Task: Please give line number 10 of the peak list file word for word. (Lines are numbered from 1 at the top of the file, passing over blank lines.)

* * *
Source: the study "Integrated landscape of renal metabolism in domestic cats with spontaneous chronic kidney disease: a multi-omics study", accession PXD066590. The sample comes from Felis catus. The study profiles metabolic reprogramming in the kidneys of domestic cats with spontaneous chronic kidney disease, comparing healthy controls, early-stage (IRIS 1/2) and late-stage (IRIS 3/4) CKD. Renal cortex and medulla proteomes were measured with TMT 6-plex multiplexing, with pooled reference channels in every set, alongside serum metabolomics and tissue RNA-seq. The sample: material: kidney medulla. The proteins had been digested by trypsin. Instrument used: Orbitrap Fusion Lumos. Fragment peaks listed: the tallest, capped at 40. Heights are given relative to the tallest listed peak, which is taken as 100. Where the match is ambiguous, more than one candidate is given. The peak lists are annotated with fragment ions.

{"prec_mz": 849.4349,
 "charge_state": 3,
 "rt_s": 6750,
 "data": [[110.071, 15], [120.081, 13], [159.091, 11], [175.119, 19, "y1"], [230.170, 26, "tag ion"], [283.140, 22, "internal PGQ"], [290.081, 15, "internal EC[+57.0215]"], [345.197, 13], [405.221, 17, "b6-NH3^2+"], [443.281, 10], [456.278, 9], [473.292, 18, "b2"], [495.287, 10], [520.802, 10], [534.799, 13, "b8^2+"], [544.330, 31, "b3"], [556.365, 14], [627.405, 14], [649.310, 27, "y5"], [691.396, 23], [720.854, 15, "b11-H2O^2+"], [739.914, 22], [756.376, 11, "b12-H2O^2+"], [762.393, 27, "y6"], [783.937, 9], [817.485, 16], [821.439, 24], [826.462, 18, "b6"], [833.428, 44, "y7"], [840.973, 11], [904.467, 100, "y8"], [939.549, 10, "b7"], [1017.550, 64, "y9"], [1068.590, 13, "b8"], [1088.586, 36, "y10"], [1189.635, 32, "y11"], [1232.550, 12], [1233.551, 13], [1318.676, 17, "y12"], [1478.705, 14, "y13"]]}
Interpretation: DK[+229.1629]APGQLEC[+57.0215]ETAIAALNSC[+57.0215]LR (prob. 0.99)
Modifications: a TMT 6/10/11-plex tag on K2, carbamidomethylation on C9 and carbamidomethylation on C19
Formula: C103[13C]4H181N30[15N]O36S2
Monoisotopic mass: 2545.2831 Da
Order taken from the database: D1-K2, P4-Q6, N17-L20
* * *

Order taken from the database: D1-K2, P4-Q6, N17-L20